Newton’s laws of motion: Newton’s first law, second law, and third law

Newton’s laws of motion establish a connection between the forces acting on an object and the motion of the object itself.

What are Newton’s three laws of motion? In the late 17th century, English physicist and mathematician Isaac Newton laid the foundations of mechanical science with three simple but revolutionary scientific laws that are still in use today.

Newton’s laws

When Isaac Newton was still a student, the academic understanding of force and motion was based on the ideas of the Ancient Greek philosopher Aristotle, who argued that an object would only move when a force affected it. For example, according to Aristotle, a thrown object that moves freely continues its movement as it is pushed by the air currents. Medieval thinkers elaborated this idea, along with the theory of “impetus”, which argued that the force acting on a thrown object was stored in the body and was slowly diminished. Italian mathematician and physicist Galileo Galilei proved these ideas to be false when he realized that an object could continue to move at the same speed and in the same direction without any force acting on it, for example, gravity or air resistance. Newton expressed this idea in a mathematical form (Philosophiae Naturalis Principia Mathematica, 1867), as the first law of the three laws he put forward. In most cases, Newton’s Law was able to accurately predict and define the motion of an object. Albert Einstein‘s theory of relativity, on the other hand, changes the way Newton’s laws work at very high speeds or in strong gravitational fields. This makes it hard to be sure about these laws.

Newton’s First Law

Newton’s first law states that an object will remain stagnant or continue its movement in a straight line unless a force is exerted on it. Force is acting on most objects from different directions at any time, but these forces are often balanced. For example, a book standing on a table is pulled down by gravity, but the table exerts an upward force of the same magnitude on the book. As the forces are balanced, the book remains immobile.

Newton’s Second Law

Newton’s second law includes momentum, the product of an object’s mass and its velocity. The law states that the change in momentum is proportional to the exerted force. Therefore, a doubled force accelerates an object twice as much, but the same force exerted on an object with twice the mass accelerates the object only half as much. The second law is often summarized in a simple equation: a = F/m, where a indicates acceleration, F force, and m mass.

Newton’s Third Law

Newton’s third law states that the force appears in pairs. When one object exerts a force on another, the second object exerts an equal and opposite force on the first object. If one of the objects is motionless, the other object will continue to move; if you slide on an ice rink and hit the wall on the rink, you will kick back because the wall exerts a force on you. If both objects are moving, then the object with less mass accelerates more than the other; for example, a cannon kicks back slightly when it fires bullets at high speed.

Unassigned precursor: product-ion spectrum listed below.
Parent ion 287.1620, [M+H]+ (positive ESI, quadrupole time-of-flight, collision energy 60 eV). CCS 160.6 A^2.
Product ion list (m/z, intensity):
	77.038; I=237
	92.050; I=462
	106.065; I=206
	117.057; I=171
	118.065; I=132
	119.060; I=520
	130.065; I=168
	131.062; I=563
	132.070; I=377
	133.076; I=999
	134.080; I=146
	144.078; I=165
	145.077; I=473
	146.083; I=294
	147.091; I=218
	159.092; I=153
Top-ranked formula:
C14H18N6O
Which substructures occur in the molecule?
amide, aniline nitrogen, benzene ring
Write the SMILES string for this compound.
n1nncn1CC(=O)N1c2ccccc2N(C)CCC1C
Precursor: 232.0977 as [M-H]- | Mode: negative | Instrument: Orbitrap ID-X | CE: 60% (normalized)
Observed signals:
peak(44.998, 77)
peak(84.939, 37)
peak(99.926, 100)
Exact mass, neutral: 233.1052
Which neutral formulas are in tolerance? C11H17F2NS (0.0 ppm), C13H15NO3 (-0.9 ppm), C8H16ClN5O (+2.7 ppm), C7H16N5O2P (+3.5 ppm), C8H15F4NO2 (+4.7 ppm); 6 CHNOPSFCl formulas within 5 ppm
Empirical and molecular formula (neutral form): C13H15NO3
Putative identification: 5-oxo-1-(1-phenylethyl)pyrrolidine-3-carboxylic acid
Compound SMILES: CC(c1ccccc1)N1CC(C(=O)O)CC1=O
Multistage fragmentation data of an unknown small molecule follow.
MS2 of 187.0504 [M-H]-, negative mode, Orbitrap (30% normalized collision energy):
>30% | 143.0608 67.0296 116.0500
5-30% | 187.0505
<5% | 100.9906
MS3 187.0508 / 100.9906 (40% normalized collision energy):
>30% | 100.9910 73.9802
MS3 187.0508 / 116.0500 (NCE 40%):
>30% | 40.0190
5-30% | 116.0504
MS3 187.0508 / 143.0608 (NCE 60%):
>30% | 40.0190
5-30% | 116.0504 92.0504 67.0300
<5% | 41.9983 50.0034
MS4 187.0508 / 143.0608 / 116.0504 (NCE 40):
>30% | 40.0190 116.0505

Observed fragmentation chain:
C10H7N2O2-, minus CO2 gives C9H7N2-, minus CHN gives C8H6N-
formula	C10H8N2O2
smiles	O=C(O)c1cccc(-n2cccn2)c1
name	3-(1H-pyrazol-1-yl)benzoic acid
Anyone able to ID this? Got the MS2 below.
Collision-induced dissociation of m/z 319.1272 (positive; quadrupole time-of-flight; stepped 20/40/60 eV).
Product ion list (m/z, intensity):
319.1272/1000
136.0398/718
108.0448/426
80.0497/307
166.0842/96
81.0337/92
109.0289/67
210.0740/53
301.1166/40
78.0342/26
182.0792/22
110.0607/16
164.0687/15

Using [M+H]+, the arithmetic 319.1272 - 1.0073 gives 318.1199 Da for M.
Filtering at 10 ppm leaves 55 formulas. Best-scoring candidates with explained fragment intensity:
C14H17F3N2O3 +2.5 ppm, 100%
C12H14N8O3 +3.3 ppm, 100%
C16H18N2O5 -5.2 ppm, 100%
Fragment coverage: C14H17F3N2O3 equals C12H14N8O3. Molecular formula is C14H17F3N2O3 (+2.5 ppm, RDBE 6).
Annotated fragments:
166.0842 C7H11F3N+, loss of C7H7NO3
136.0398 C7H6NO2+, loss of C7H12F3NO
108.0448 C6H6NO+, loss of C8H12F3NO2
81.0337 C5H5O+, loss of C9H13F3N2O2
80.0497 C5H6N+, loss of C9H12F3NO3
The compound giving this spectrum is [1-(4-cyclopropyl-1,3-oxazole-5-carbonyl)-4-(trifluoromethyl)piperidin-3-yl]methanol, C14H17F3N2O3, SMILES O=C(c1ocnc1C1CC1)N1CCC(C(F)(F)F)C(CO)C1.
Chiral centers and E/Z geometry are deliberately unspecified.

Explanation of the First Law of Motion

  • At rest

A ball remains motionless unless a force is applied to it. The weight of the ball pulls it down, but the base applies an upward-acting force of the same magnitude, and the net force becomes zero.

  • In motion

Once the ball moves, it maintains its speed or a combination of speed and direction. In fact, the friction force between the ball and the surface slows the ball.

  • An external force

A force changes the speed of the ball by changing its acceleration, such as when kicking a ball. The ball accelerates, slows, or changes its direction without changing its speed.

Explanation of the Second Law of Motion

  • A small mass, a small force

Applied force leads to the acceleration of the body. Acceleration, or the change in velocity per second, depends on the magnitude of the force and also on the mass of the object.

  • A small mass, double force

Since a = F/m, two times the applied force will double the acceleration, provided that the mass is the same.

  • Double mass, double force

If the force is doubled (four times greater than its initial value) and the mass is doubled, the same acceleration value is obtained as earlier.

Explanation of the Third Law of Motion

  • Equal and opposite

Two people on a single skateboard push each other away. But even if only one person is pushing, the other person’s body creates a reaction force of the same size in the opposite direction.

  • Equal masses

If two people have the same mass, they will be accelerated equally; but if someone has less mass, it moves away faster because the same force creates greater acceleration.

Saturn V and Voyager 1

The Saturn V rocket, which was used by NASA in the Apollo missions between 1960 and 1970, had a weight of 28 million Newtons, and its engine produced 34 million Newton forces.

The speed of Voyager 1 when it leaves the solar system is 50,000 km/h (31,000 m/h). Voyager maintains its velocity in space because there is no air resistance acting on it.

By Bertie Atkinson

Bertie Atkinson is a history writer at Malevus. He writes about diverse subjects in history, from ancient civilizations to world wars. In his free time, he enjoys reading, watching Netflix, and playing chess.